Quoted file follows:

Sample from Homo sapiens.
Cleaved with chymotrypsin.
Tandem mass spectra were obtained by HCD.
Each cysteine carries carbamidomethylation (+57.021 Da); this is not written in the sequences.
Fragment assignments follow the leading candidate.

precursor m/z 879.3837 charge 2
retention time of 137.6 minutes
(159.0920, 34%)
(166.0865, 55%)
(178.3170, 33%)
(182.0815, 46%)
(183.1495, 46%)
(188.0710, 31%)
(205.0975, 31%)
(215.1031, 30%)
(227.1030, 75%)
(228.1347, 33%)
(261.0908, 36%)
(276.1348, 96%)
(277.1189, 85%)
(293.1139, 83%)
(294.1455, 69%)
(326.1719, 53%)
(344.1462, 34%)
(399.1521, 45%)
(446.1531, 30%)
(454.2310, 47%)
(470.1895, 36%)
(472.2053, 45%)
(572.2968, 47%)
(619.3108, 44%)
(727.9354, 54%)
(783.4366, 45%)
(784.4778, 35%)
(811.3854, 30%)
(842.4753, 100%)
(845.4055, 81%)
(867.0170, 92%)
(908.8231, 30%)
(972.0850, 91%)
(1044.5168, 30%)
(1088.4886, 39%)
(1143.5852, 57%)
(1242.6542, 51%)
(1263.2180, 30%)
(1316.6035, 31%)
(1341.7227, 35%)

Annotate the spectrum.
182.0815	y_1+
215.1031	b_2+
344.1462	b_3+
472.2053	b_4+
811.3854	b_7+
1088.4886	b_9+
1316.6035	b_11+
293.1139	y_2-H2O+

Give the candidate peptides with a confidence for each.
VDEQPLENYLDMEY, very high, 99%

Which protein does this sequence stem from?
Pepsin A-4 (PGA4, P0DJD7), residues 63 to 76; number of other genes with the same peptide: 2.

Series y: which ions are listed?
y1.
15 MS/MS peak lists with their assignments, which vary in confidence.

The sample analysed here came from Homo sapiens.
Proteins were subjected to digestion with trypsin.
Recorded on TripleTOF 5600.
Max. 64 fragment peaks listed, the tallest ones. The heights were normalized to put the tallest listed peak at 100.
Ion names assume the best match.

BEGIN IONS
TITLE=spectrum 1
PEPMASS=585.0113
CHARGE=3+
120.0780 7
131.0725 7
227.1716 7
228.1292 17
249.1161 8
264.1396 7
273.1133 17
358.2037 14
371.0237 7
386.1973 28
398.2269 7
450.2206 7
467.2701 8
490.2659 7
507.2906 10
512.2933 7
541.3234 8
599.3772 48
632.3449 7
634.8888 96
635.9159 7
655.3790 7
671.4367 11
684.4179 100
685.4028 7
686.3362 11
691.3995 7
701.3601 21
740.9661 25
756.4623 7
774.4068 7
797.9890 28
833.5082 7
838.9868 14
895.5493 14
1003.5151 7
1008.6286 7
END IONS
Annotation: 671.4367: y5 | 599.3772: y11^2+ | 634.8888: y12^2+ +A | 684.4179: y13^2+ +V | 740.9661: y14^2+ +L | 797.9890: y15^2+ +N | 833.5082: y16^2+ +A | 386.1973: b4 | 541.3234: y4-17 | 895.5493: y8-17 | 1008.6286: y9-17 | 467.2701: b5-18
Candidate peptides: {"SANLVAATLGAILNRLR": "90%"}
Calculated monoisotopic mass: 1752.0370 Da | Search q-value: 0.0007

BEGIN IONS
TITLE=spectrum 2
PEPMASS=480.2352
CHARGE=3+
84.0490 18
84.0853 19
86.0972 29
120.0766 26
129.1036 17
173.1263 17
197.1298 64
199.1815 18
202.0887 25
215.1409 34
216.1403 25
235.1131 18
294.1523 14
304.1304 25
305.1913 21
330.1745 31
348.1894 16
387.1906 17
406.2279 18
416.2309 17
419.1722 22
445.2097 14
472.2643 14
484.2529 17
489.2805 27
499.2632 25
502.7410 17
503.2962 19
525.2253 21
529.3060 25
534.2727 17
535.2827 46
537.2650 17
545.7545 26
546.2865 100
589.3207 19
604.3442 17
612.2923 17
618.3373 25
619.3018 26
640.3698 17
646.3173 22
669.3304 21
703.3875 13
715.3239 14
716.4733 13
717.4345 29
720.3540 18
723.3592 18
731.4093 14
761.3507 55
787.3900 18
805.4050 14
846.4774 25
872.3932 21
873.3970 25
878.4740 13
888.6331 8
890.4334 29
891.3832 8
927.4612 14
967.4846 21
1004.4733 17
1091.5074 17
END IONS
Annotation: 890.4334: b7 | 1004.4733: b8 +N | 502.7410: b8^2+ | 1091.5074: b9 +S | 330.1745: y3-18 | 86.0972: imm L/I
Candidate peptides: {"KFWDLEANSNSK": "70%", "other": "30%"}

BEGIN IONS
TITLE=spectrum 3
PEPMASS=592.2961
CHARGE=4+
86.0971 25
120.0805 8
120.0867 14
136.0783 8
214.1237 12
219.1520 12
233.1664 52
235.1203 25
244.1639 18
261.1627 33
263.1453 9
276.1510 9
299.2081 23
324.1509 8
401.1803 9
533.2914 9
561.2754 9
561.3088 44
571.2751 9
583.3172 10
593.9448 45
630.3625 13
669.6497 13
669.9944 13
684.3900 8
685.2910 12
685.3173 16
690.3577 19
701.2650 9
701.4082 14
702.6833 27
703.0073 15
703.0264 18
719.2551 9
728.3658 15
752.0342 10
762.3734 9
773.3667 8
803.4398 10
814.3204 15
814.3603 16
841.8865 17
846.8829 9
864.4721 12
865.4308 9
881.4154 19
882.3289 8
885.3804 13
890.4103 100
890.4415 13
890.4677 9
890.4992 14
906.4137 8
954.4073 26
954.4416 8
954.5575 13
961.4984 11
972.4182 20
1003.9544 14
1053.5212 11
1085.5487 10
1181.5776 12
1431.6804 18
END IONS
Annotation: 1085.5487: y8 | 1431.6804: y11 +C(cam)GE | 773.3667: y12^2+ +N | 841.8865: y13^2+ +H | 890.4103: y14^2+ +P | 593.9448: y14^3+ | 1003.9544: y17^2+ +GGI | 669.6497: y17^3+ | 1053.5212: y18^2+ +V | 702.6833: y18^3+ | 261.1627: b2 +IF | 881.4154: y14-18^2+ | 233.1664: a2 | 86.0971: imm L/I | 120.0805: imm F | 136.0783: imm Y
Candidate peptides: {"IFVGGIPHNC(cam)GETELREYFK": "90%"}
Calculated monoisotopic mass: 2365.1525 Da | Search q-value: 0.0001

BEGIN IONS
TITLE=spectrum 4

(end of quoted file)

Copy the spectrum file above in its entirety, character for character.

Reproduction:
Sample from Homo sapiens.
Cleaved with chymotrypsin.
Tandem mass spectra were obtained by HCD.
Each cysteine carries carbamidomethylation (+57.021 Da); this is not written in the sequences.
Fragment assignments follow the leading candidate.

precursor m/z 879.3837 charge 2
retention time of 137.6 minutes
(159.0920, 34%)
(166.0865, 55%)
(178.3170, 33%)
(182.0815, 46%)
(183.1495, 46%)
(188.0710, 31%)
(205.0975, 31%)
(215.1031, 30%)
(227.1030, 75%)
(228.1347, 33%)
(261.0908, 36%)
(276.1348, 96%)
(277.1189, 85%)
(293.1139, 83%)
(294.1455, 69%)
(326.1719, 53%)
(344.1462, 34%)
(399.1521, 45%)
(446.1531, 30%)
(454.2310, 47%)
(470.1895, 36%)
(472.2053, 45%)
(572.2968, 47%)
(619.3108, 44%)
(727.9354, 54%)
(783.4366, 45%)
(784.4778, 35%)
(811.3854, 30%)
(842.4753, 100%)
(845.4055, 81%)
(867.0170, 92%)
(908.8231, 30%)
(972.0850, 91%)
(1044.5168, 30%)
(1088.4886, 39%)
(1143.5852, 57%)
(1242.6542, 51%)
(1263.2180, 30%)
(1316.6035, 31%)
(1341.7227, 35%)

Annotate the spectrum.
182.0815	y_1+
215.1031	b_2+
344.1462	b_3+
472.2053	b_4+
811.3854	b_7+
1088.4886	b_9+
1316.6035	b_11+
293.1139	y_2-H2O+

Give the candidate peptides with a confidence for each.
VDEQPLENYLDMEY, very high, 99%

Which protein does this sequence stem from?
Pepsin A-4 (PGA4, P0DJD7), residues 63 to 76; number of other genes with the same peptide: 2.

Series y: which ions are listed?
y1.
15 MS/MS peak lists with their assignments, which vary in confidence.

The sample analysed here came from Homo sapiens.
Proteins were subjected to digestion with trypsin.
Recorded on TripleTOF 5600.
Max. 64 fragment peaks listed, the tallest ones. The heights were normalized to put the tallest listed peak at 100.
Ion names assume the best match.

BEGIN IONS
TITLE=spectrum 1
PEPMASS=585.0113
CHARGE=3+
120.0780 7
131.0725 7
227.1716 7
228.1292 17
249.1161 8
264.1396 7
273.1133 17
358.2037 14
371.0237 7
386.1973 28
398.2269 7
450.2206 7
467.2701 8
490.2659 7
507.2906 10
512.2933 7
541.3234 8
599.3772 48
632.3449 7
634.8888 96
635.9159 7
655.3790 7
671.4367 11
684.4179 100
685.4028 7
686.3362 11
691.3995 7
701.3601 21
740.9661 25
756.4623 7
774.4068 7
797.9890 28
833.5082 7
838.9868 14
895.5493 14
1003.5151 7
1008.6286 7
END IONS
Annotation: 671.4367: y5 | 599.3772: y11^2+ | 634.8888: y12^2+ +A | 684.4179: y13^2+ +V | 740.9661: y14^2+ +L | 797.9890: y15^2+ +N | 833.5082: y16^2+ +A | 386.1973: b4 | 541.3234: y4-17 | 895.5493: y8-17 | 1008.6286: y9-17 | 467.2701: b5-18
Candidate peptides: {"SANLVAATLGAILNRLR": "90%"}
Calculated monoisotopic mass: 1752.0370 Da | Search q-value: 0.0007

BEGIN IONS
TITLE=spectrum 2
PEPMASS=480.2352
CHARGE=3+
84.0490 18
84.0853 19
86.0972 29
120.0766 26
129.1036 17
173.1263 17
197.1298 64
199.1815 18
202.0887 25
215.1409 34
216.1403 25
235.1131 18
294.1523 14
304.1304 25
305.1913 21
330.1745 31
348.1894 16
387.1906 17
406.2279 18
416.2309 17
419.1722 22
445.2097 14
472.2643 14
484.2529 17
489.2805 27
499.2632 25
502.7410 17
503.2962 19
525.2253 21
529.3060 25
534.2727 17
535.2827 46
537.2650 17
545.7545 26
546.2865 100
589.3207 19
604.3442 17
612.2923 17
618.3373 25
619.3018 26
640.3698 17
646.3173 22
669.3304 21
703.3875 13
715.3239 14
716.4733 13
717.4345 29
720.3540 18
723.3592 18
731.4093 14
761.3507 55
787.3900 18
805.4050 14
846.4774 25
872.3932 21
873.3970 25
878.4740 13
888.6331 8
890.4334 29
891.3832 8
927.4612 14
967.4846 21
1004.4733 17
1091.5074 17
END IONS
Annotation: 890.4334: b7 | 1004.4733: b8 +N | 502.7410: b8^2+ | 1091.5074: b9 +S | 330.1745: y3-18 | 86.0972: imm L/I
Candidate peptides: {"KFWDLEANSNSK": "70%", "other": "30%"}

BEGIN IONS
TITLE=spectrum 3
PEPMASS=592.2961
CHARGE=4+
86.0971 25
120.0805 8
120.0867 14
136.0783 8
214.1237 12
219.1520 12
233.1664 52
235.1203 25
244.1639 18
261.1627 33
263.1453 9
276.1510 9
299.2081 23
324.1509 8
401.1803 9
533.2914 9
561.2754 9
561.3088 44
571.2751 9
583.3172 10
593.9448 45
630.3625 13
669.6497 13
669.9944 13
684.3900 8
685.2910 12
685.3173 16
690.3577 19
701.2650 9
701.4082 14
702.6833 27
703.0073 15
703.0264 18
719.2551 9
728.3658 15
752.0342 10
762.3734 9
773.3667 8
803.4398 10
814.3204 15
814.3603 16
841.8865 17
846.8829 9
864.4721 12
865.4308 9
881.4154 19
882.3289 8
885.3804 13
890.4103 100
890.4415 13
890.4677 9
890.4992 14
906.4137 8
954.4073 26
954.4416 8
954.5575 13
961.4984 11
972.4182 20
1003.9544 14
1053.5212 11
1085.5487 10
1181.5776 12
1431.6804 18
END IONS
Annotation: 1085.5487: y8 | 1431.6804: y11 +C(cam)GE | 773.3667: y12^2+ +N | 841.8865: y13^2+ +H | 890.4103: y14^2+ +P | 593.9448: y14^3+ | 1003.9544: y17^2+ +GGI | 669.6497: y17^3+ | 1053.5212: y18^2+ +V | 702.6833: y18^3+ | 261.1627: b2 +IF | 881.4154: y14-18^2+ | 233.1664: a2 | 86.0971: imm L/I | 120.0805: imm F | 136.0783: imm Y
Candidate peptides: {"IFVGGIPHNC(cam)GETELREYFK": "90%"}
Calculated monoisotopic mass: 2365.1525 Da | Search q-value: 0.0001

BEGIN IONS
TITLE=spectrum 4